After the two trials, Wilde – along with Bosie, who had escaped to safety on the continent before the charges were brought – was convicted of ‘gross indecency’ by a jury on 25 May 1895. Wilde was sentenced to two years’ hard labour, a punishment described as “totally inadequate” by the judge, given the “seriousness” of his “crime”.
Wilde wrote one of his most famous works from his cell in Reading gaol
Wilde was imprisoned first in Pentonville and Wandsworth prisons, before being moved to Reading gaol in November 1895. During his transfer via Clapham Junction station he was recognised on the platform while manacled to a warden – he was subjected to abuse and spat on by his previously adoring public.
Before the 1898 Prison Act, which reformed the aims and methods of incarceration in Britain, the British prison system was designed to subject prisoners to harsh physical labour and silent meditation on their crimes. Wilde’s life in prison was arduous and grim: he spent 23 hours a day in his cell, with hardly any contact with other prisoners, and was required to labour on a treadmill. He became ill with dysentery during his incarceration.
Though Wilde was forbidden from writing plays, prose or poetry while serving his sentence, he was permitted to write letters. He realised that the prison regulations did not specify how long a letter should be and, if a letter were not finished, then the prisoner may be allowed take it with him when he left the prison.
So, over the final three months of his sentence, Wilde worked on the letter that would be later known as De Profundis (Latin for “from the depths”). He addressed the letter to Douglas, beginning: “Dear Bosie, After long and fruitless waiting I have determined to write to you myself, as much for your sake as for mine.”
The letter contains many references to their relationship and to Wilde’s feelings about Christianity and Jesus Christ.
Wilde never revised De Profundis after his release from Reading gaol in 1897 and it wasn’t published until after his death: first in part by Robbie Ross in 1905; and later in full by Wilde’s youngest son, Vyvyan, in 1949.
He died destitute in Paris – but not of syphilis
Upon his release, Wilde was irrevocably marred by his imprisonment; his health was suffering and he was financially ruined. He retired to the continent and assumed the name of Sebastian Melmoth – inspired by Melmoth the Wanderer, a 19th-century Gothic novel by Irish writer Charles Maturin. Wilde lived for the most part impoverished and alone, occasionally joined and supported by former associates, including a short-lived reunion with Bosie in Naples in August 1897.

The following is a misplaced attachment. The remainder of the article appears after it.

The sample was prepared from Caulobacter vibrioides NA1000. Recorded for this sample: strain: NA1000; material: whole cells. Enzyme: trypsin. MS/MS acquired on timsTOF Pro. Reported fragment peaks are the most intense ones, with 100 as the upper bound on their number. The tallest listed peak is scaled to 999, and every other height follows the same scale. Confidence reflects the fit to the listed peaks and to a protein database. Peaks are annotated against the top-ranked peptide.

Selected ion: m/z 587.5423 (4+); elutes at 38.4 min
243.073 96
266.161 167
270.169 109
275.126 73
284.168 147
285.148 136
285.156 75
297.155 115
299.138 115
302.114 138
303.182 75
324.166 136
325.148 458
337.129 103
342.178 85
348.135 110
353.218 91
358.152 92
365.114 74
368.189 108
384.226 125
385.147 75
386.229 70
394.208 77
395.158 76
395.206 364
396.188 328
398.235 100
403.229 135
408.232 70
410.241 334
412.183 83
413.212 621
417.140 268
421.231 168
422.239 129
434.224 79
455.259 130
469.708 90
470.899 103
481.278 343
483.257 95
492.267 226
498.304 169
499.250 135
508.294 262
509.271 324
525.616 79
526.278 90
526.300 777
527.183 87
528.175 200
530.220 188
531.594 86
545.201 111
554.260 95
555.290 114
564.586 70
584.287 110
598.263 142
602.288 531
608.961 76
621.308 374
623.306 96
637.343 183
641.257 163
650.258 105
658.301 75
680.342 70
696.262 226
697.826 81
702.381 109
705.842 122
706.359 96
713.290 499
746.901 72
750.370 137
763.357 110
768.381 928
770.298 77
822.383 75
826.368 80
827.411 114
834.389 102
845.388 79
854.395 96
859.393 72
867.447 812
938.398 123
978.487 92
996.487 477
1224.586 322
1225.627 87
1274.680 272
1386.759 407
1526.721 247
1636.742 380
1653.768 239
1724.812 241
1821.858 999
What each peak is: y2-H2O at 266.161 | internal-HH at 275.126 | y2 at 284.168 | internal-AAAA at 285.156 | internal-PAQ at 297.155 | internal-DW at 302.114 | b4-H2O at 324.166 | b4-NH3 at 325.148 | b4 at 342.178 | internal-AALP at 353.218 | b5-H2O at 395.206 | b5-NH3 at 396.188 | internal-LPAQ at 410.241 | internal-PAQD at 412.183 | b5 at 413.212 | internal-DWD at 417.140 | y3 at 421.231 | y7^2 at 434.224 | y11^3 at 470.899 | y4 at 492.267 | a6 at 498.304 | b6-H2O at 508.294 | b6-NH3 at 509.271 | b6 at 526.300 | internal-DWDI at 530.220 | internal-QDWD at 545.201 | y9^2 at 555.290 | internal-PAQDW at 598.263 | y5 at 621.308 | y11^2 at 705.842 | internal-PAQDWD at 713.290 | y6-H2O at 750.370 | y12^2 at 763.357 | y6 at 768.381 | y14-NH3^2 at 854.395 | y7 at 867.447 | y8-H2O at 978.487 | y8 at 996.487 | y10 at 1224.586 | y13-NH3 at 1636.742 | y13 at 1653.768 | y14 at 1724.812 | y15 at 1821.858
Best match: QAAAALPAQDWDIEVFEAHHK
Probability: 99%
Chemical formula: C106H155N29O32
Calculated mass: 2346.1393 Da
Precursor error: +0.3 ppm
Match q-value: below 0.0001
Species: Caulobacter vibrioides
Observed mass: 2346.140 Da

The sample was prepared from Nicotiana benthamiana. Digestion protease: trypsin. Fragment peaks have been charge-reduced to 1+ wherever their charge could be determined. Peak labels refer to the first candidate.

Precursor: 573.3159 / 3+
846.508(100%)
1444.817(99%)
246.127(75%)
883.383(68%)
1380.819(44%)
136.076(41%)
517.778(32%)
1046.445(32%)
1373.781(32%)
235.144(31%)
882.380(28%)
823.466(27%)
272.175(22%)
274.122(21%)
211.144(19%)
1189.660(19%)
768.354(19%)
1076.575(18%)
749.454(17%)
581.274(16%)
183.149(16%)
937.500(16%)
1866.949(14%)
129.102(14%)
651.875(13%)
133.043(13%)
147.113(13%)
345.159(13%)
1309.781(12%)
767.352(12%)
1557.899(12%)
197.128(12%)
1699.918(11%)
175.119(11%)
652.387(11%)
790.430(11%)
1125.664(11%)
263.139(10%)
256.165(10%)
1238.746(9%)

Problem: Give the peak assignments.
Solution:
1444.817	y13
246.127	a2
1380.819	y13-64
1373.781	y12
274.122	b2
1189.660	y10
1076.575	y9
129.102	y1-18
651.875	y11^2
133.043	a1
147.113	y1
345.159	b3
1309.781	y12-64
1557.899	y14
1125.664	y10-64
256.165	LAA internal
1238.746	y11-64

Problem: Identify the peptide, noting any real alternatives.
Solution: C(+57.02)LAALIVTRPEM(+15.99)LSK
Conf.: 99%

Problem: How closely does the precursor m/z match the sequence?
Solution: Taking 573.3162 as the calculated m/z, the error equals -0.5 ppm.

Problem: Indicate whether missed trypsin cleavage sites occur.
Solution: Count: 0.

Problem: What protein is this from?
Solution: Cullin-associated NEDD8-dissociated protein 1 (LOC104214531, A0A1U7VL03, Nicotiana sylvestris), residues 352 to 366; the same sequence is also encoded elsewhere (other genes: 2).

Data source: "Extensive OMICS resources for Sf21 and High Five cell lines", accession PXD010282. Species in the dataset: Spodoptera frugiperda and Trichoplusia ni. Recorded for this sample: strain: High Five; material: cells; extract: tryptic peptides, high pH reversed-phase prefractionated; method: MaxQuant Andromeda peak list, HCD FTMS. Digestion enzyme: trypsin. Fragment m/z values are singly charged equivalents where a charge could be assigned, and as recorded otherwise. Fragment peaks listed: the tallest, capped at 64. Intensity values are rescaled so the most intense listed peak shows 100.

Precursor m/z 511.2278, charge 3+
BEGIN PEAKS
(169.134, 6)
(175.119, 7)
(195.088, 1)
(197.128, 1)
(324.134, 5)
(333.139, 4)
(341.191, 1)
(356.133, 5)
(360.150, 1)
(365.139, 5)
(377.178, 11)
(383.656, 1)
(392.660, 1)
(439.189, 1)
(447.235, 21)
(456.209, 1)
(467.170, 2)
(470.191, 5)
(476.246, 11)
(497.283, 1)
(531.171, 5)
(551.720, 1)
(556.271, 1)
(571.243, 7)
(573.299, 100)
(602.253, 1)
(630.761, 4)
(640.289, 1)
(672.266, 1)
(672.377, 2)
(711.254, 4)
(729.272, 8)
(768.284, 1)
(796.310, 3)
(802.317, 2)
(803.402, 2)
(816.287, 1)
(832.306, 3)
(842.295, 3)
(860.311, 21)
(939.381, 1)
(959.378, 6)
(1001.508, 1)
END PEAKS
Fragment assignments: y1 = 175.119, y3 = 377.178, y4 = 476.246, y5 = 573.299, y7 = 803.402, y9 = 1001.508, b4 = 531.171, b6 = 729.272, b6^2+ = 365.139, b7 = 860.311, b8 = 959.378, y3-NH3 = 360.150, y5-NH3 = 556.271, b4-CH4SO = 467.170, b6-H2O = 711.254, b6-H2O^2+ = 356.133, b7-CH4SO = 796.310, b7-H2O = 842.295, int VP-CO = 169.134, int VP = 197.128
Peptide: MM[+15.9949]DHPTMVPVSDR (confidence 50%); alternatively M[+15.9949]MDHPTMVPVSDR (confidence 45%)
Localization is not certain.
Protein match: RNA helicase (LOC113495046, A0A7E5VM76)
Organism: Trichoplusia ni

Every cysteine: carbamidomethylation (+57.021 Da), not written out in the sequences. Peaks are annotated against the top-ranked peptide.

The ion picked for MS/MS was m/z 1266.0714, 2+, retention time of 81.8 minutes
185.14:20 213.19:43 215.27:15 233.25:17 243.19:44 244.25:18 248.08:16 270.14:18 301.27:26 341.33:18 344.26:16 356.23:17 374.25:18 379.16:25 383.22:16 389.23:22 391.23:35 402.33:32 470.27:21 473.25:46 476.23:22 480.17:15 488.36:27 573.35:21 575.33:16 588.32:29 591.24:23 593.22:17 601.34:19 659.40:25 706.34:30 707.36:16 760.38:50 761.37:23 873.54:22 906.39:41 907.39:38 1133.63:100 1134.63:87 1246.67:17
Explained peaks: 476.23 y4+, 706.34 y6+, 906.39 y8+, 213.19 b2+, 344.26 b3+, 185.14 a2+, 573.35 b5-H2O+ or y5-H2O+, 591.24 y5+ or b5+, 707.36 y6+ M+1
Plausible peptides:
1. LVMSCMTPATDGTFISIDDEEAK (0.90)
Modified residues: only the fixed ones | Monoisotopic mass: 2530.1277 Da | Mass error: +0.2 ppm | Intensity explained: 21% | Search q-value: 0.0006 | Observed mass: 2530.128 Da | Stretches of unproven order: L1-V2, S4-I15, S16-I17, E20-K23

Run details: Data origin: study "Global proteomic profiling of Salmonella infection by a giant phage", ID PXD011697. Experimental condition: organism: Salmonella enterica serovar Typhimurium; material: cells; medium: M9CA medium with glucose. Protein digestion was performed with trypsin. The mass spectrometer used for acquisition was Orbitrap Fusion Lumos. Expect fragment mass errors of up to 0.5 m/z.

Though Oscar’s wife, Constance, continued to support him with a financial stipend for some time after his release, she remained in England with their two sons and changed their surname to ‘Holland’ to escape scandal. Wilde remained estranged from his family until his wife’s death in 1898.
With the exception of The Ballad of Reading Gaol (1898) – a scathing indictment of the Victorian penal system first published under Wilde’s prisoner identification number, C3-3 – he wrote little else of literary significance during this time. He told one friend: “I can write, but have lost the joy of writing.”
Wilde’s health continued to decline and he suffered public abuse and humiliation, often ridiculed and jeered by those who recognised him.
Though there is a common misconception that Wilde died of syphilis – propagated by British journalist and author Arthur Ransome, who in a 1912 biography claimed syphilis as the cause of Wilde’s death – the playwright died aged 46 on 30 November 1900 after suffering from meningitis. On his deathbed, Wilde is reported to have remarked: “My wallpaper and I are fighting a duel to the death. One or other of us has got to go.” The writer died at the shabby Hotel D’Alsace in Paris in the company of a few friends including Robbie Ross and a Catholic priest who baptised Wilde before his death.
Oscar Wilde left behind a complicated legacy: Merlin Holland has written that, as well as a writer of stature, his grandfather was also “a convict, a homosexual, a bankrupt… and a charismatic figure prepared to stand up for what he believed in”.
Wilde was posthumously pardoned for his convictions in 2017, when the UK government’s ‘Turing Law’ (named after the British Second World War codebreaker Alan Turing) exonerated more than 50,000 men who had been convicted of crimes for homosexuality that no longer exist.
Elinor Evans is Deputy Digital Editor of HistoryExtra.com